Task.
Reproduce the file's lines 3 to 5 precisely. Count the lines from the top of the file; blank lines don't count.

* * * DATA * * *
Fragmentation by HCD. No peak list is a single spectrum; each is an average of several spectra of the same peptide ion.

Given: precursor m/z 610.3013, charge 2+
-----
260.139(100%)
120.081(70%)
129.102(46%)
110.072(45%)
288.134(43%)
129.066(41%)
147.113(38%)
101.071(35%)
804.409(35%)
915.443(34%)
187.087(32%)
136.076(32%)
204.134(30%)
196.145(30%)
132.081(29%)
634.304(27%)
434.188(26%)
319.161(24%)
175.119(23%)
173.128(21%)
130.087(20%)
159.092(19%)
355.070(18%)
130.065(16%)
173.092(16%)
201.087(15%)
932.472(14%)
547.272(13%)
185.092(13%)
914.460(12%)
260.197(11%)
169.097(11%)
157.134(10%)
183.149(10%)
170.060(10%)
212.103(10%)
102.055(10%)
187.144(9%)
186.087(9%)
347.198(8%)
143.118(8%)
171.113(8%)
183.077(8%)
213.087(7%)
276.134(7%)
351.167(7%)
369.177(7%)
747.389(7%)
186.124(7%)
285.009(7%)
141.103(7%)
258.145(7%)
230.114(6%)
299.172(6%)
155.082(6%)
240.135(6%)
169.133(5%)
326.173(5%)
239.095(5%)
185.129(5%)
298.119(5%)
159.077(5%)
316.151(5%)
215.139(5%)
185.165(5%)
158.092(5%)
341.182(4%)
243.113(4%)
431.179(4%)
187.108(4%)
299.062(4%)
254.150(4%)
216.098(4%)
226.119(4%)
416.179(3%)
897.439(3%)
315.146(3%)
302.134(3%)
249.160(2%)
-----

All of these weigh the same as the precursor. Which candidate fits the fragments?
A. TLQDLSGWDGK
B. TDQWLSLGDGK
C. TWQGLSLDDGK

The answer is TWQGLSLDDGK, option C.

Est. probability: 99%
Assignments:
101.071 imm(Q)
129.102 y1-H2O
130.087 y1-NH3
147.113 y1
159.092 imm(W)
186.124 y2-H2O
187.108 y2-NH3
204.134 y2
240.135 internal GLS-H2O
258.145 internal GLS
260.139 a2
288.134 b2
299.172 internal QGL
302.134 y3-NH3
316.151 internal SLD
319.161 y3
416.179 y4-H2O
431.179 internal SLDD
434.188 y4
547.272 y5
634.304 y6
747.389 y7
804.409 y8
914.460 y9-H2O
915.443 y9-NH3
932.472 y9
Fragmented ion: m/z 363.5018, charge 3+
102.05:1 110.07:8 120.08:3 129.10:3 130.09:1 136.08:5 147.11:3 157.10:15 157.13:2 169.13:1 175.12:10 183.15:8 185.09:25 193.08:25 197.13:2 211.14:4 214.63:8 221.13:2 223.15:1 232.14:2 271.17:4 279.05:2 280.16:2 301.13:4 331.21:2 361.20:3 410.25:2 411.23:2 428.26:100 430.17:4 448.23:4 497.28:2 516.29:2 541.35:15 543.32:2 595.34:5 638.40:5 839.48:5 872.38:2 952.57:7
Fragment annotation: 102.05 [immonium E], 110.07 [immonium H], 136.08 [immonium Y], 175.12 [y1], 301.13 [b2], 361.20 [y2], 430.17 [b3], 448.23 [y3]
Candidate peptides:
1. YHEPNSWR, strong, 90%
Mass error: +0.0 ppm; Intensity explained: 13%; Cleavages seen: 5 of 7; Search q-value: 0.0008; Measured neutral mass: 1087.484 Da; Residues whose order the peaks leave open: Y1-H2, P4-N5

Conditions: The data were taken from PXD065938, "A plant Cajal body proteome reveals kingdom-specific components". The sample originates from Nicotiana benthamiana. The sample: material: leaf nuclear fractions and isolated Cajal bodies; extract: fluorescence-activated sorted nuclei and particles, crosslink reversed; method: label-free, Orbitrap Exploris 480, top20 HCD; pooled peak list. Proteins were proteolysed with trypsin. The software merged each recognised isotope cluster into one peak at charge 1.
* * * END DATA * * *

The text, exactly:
-----
260.139(100%)
120.081(70%)